BB: Monza is going to be a hard race, there's no doubt about it. We are in the heart of Ferrari territory. But you can look at it two ways: as a boost for them, or an added incentive for us to get the upper hand. Certainly, we are very motivated to return them the favour after they won on our home turf in Magny-Cours... I think Monza will suit the strengths of their package, but last week's test was very close and there is no reason to believe our package is weaker than theirs. We have the special Monza aero items on the car, and a good engine upgrade for Fernando who will use a D-spec engine. I believe we are in strong shape.
Q: Flavio said in Turkey that the team will be concentrating on the drivers' championship first and foremost in the final races...
BB: I think we have to be aiming to win both championships, in the knowledge that if we do our maximum to get the constructors, then that will bring the drivers' title with it. The drivers' championship has great public cachet, but the constructors' title means a huge amount to everybody involved with the team. There are developments for the car and engine in the pipeline until the very last race, and notably we will be bringing some ideas from next year's car out of the wind tunnel and onto the R26.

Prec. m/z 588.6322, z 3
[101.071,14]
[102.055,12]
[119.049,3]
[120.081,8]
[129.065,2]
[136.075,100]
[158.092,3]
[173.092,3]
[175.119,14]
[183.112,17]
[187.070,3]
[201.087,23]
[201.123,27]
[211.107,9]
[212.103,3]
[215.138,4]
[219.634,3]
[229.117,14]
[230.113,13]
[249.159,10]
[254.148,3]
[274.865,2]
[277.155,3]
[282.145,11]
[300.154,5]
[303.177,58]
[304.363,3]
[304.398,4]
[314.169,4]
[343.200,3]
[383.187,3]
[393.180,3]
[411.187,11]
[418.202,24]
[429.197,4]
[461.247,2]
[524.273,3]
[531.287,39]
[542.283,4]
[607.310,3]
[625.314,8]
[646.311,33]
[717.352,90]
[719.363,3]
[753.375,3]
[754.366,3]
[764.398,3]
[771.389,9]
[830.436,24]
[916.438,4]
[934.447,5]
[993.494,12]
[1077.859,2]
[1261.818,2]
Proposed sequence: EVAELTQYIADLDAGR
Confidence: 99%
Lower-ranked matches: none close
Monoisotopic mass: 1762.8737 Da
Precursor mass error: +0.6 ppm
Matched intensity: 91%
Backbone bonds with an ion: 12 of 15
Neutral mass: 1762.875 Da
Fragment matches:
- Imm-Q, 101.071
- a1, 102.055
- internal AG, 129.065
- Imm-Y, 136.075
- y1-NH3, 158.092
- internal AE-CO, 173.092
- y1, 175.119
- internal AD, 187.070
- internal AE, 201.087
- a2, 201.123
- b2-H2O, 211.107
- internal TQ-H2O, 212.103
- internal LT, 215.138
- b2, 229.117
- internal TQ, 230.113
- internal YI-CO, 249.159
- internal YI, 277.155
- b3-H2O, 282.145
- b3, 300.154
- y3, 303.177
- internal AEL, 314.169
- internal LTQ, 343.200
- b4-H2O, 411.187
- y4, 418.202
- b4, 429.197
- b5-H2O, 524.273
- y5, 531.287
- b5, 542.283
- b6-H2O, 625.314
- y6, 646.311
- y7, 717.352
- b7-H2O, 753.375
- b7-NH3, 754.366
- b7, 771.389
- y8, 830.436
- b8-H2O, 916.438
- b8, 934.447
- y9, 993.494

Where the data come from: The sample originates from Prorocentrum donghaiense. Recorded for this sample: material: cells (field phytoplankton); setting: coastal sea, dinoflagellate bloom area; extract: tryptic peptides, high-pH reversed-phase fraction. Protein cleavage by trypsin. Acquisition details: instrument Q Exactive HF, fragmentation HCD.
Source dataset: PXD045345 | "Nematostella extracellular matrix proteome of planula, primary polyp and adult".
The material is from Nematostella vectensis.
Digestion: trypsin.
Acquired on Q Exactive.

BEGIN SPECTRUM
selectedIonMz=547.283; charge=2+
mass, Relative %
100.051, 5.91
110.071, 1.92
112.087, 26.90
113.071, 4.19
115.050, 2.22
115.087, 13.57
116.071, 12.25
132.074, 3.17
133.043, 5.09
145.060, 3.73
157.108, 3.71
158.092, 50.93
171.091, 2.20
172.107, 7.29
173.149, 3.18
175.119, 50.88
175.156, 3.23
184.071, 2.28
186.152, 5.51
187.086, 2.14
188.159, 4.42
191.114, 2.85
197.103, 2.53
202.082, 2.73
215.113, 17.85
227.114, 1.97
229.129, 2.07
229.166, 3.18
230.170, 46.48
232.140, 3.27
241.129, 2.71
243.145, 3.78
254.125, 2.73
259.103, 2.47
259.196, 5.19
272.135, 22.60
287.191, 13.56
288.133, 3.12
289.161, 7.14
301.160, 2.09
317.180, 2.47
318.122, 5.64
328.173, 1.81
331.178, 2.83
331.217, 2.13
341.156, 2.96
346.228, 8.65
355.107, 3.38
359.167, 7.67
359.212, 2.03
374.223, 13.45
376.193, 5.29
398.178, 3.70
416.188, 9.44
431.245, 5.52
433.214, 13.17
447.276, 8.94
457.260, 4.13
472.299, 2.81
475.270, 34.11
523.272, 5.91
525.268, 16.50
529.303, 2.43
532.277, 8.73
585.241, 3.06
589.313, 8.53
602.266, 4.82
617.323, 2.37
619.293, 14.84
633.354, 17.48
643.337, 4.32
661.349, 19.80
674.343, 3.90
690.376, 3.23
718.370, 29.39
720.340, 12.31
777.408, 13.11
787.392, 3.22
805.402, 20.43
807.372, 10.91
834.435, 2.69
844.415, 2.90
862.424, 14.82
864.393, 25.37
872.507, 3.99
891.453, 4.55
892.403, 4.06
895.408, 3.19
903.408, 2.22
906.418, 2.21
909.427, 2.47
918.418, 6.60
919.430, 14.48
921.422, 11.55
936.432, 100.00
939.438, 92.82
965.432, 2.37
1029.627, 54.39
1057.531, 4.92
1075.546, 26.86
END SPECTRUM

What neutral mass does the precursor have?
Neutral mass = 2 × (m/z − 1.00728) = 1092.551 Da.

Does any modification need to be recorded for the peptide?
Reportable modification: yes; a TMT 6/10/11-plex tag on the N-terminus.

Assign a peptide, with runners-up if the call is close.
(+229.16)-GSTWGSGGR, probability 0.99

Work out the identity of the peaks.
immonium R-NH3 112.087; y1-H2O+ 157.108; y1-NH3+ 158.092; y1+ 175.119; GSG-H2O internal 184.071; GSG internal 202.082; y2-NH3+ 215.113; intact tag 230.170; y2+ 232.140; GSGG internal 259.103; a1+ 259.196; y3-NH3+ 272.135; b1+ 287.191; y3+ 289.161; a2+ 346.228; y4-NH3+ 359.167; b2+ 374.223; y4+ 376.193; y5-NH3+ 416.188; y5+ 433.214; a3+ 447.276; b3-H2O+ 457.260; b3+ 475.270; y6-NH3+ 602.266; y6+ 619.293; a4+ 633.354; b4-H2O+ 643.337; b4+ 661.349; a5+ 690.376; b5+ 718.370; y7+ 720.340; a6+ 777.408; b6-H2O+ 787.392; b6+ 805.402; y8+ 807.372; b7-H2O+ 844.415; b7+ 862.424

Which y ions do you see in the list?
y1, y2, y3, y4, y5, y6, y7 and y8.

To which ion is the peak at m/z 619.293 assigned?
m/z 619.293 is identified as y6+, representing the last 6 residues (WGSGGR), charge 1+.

Q: It has been said that the championship will essentially come down to tyres. Do you agree?
BB: I certainly think that the advantage will swing back and forth according to who gets their tyre selection right, and who gets it wrong. Michelin are working flat out to develop new products and the results from testing were certainly promising. Our expectation is to see a very even situation between the two tyre manufacturers until the end of the year, and we hope that our partnership with Michelin can bring us a decisive advantage.
Q: So what will be the secret to winning the 2006 championships?
BB: As ever, there's no secret -- just hard work, creativity and professionalism. Neither team can afford mistakes, or unreliability. At this stage, a DNF would be fatal. But we also have to be resolute in our approach. Pressure can sometimes cause unusual responses, but at Renault we will be keeping our natural rhythm, our working processes and our conviction that going racing our way can bring success. The easiest thing to do would be to react in a knee-jerk fashion, and trip ourselves up. The championships are there to be won in 2006, and we are completely focused on doing just that.